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[[image]] "WHERE CAN YOU BUY"-SEE LAST PAGE

Matta brought the high glamour and prestige of French art to the United States, unquestionably influencing such young American painters as Arshile Gorky, Jackson Pollock, Mark Rothko, Adolph Gottlieb, Robert Motherwell, Willem de Kooning and William Baziotes. Castelli was part of the circle- a collector and friend of the artists- whose hub was Peggy Guggenheim and her New York gallery, Art of This Century. 
Most of these artists did not begin to make any real money until the mid 1950's. They remember Castelli's apartment fondly for its wealth of bourgeois comforts. He remembers the time as one of waste and failure for himself. The fact that he was then a partner in a knit-goods business, which his father-in-law set up for him when he came out of the army, in 1945, is a source of profound embarrassment to him. I noted the fluster that came over him when questioned about his old business, and suggested that he might be ashamed to have been "in trade." "Well, yes, that partly." He smiled, with a nervous jiggling of the head. "But what a waste of time. That embarrasses me. I hate to think of how I squandered those years. After all, I didn't arrive at my vocation until I was almost fifty. That is shameful. I guess you might classify me as a playboy, unpleasant as that sounds. My father sent me away from Trieste to get the playboy in me out of the system. Ileana's family was very wealth. It made things much to easy, and other things too hard."
One thing it made easier was collecting. As a collector in New York during those "wasted" years, he was considered quick and sure of eye, but timid about taking the ultimate step. One friend of de Kooning's recalls an episode in 1953, when he and de Kooning were looking at the artist's most recent picture at his studio. Castelli entered, instantly admired the painting and said he would buy it for $3,000. This called for a celebration, according to the friend, so de Kooning brought out a bottle and the proceeded to drink. When Castelli left, de Kooning said,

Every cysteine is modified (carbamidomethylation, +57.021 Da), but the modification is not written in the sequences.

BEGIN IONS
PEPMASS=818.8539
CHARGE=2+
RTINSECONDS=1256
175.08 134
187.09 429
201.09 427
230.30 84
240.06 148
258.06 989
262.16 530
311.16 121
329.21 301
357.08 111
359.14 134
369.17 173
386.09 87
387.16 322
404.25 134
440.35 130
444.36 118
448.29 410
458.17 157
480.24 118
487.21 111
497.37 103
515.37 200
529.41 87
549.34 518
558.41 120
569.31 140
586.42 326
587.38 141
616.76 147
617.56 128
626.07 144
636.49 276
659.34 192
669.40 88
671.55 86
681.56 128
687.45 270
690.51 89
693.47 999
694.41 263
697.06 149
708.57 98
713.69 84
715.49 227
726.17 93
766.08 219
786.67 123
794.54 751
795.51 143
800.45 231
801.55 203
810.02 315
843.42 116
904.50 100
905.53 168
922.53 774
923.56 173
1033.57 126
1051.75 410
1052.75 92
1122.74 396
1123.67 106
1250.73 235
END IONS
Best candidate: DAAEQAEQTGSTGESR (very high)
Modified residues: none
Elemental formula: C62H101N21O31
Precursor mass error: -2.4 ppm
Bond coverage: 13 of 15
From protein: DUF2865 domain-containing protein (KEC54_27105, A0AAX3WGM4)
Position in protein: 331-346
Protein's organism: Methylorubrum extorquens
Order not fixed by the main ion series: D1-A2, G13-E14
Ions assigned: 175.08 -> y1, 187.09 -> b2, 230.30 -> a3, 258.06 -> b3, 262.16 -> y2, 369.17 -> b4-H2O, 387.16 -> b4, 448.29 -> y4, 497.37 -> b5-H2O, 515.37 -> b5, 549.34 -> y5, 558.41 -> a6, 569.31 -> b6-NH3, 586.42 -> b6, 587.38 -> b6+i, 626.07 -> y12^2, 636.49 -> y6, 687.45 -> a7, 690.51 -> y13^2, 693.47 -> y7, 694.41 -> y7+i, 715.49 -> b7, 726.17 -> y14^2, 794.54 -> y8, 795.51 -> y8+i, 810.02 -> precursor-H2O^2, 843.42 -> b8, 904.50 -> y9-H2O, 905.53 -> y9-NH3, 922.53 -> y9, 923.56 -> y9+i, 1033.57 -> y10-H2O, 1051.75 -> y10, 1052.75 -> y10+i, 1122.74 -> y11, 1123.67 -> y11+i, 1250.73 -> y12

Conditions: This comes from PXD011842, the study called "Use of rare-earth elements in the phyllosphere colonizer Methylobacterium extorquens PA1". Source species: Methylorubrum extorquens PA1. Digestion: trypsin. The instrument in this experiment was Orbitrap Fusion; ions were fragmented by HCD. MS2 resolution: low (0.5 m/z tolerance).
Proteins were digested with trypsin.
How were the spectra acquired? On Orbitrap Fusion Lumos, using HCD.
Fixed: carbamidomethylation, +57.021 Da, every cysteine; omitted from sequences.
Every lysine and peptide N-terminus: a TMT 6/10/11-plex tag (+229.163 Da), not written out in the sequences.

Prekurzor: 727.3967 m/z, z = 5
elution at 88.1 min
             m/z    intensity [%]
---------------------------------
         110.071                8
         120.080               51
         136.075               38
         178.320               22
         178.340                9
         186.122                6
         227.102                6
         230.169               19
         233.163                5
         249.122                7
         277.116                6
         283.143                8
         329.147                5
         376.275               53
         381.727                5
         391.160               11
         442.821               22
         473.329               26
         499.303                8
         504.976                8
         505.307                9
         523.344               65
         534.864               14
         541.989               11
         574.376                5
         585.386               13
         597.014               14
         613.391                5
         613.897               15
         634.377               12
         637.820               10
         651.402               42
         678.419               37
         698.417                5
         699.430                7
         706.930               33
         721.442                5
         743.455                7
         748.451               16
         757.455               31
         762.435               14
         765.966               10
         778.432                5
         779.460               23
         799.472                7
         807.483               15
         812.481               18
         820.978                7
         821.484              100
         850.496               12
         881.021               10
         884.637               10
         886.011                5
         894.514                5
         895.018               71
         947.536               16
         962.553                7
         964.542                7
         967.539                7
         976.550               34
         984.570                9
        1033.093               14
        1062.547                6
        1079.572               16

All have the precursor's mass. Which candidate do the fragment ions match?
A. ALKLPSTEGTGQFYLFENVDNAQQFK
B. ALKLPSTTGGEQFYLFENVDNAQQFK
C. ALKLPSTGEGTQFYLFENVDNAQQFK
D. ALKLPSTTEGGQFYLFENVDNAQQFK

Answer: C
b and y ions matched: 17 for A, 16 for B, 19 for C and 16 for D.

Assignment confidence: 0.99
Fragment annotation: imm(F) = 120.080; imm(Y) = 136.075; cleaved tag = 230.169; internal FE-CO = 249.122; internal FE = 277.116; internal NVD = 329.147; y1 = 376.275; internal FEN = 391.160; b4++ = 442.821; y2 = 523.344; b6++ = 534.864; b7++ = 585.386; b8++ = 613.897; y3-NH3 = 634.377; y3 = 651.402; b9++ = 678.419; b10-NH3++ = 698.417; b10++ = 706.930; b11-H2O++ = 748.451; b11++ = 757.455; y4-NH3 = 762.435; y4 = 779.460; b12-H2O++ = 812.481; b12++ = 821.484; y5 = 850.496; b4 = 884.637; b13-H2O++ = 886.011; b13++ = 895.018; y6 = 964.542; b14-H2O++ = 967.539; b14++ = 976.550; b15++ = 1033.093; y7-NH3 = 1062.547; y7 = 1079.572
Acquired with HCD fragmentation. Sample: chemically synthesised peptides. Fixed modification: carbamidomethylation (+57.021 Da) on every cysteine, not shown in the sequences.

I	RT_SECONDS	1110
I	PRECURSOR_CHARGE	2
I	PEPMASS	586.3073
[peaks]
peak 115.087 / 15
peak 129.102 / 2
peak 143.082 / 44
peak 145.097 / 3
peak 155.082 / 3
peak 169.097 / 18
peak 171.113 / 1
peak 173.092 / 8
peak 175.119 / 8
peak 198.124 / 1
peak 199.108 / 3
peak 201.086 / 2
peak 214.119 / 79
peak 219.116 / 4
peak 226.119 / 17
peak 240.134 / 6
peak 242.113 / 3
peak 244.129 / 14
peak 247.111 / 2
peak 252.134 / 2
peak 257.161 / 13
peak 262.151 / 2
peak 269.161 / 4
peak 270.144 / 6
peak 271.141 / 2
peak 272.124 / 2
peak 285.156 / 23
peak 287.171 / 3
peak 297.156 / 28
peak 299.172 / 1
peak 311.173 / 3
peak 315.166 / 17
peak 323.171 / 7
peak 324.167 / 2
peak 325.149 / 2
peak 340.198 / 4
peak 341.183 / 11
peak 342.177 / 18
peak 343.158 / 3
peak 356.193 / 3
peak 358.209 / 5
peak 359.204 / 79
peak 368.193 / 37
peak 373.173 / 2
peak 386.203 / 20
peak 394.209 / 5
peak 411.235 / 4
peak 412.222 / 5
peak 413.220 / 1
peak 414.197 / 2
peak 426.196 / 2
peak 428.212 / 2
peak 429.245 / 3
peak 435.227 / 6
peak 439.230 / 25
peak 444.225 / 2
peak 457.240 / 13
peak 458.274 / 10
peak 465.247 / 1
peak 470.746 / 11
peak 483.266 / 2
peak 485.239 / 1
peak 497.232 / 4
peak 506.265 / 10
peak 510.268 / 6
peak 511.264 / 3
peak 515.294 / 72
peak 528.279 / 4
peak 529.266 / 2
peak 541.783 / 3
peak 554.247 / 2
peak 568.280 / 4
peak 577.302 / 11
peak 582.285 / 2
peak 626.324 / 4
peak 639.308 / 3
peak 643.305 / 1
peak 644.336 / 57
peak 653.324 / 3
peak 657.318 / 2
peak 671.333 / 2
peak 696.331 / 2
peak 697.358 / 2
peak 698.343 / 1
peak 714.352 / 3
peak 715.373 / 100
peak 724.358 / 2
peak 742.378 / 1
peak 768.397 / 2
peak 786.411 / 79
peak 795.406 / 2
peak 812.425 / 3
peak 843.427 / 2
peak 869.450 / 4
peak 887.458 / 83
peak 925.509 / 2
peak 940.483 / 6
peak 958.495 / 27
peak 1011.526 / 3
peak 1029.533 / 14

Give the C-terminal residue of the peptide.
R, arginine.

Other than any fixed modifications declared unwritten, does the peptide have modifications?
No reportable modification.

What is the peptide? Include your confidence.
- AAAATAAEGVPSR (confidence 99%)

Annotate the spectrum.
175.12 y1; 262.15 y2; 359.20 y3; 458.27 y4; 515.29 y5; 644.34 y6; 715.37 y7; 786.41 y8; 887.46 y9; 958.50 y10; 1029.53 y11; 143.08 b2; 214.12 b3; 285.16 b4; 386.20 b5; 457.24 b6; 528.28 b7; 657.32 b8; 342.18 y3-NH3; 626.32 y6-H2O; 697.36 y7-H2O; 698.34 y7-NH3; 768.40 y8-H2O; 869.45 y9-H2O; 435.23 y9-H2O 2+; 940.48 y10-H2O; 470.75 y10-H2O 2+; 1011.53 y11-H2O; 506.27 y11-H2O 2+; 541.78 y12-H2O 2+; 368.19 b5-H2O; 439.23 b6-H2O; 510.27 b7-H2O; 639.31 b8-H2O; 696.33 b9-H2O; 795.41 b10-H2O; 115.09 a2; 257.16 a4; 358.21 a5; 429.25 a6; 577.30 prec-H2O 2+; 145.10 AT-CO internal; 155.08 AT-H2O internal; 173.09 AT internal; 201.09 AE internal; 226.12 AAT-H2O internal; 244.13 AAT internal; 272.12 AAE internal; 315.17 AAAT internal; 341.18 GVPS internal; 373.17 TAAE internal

"He won't buy it." He didn't. A year or so later, the Metropolitan Museum of Art bought the painting for $7,000. It is now worth six or seven times that. When asked about this incident, Castelli raised his eyebrow ironically. "Timid? Of course. I didn't have the money. I was too enthusiastic for my means."  
Nevertheless, during those years, he and his wife built a substantial and handsome collection of paintings. When, in 1957, the knit-goods business defunct he was about to "jump off the bridge" for want of vocation and a source of income, he decided to deal in paintings. "But I did not sell off my wall" he says, trying to be clearly understood on matters of pride. "The whole idea of selling my paintings off my apartment walls is a very unpleasant idea to me. It is like exposing one's life to the public. Or making something...
Continued on Page 99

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Please note that the language and terminology used in this collection reflects the context and culture of the time of its creation, and may include culturally sensitive information. As an historical document, its contents may be at odds with contemporary views and terminology. The information within this collection does not reflect the views of the Smithsonian Institution, but is available in its original form to facilitate research. For questions or comments regarding sensitive content, access, and use related to this collection, please contact transcribe@si.edu.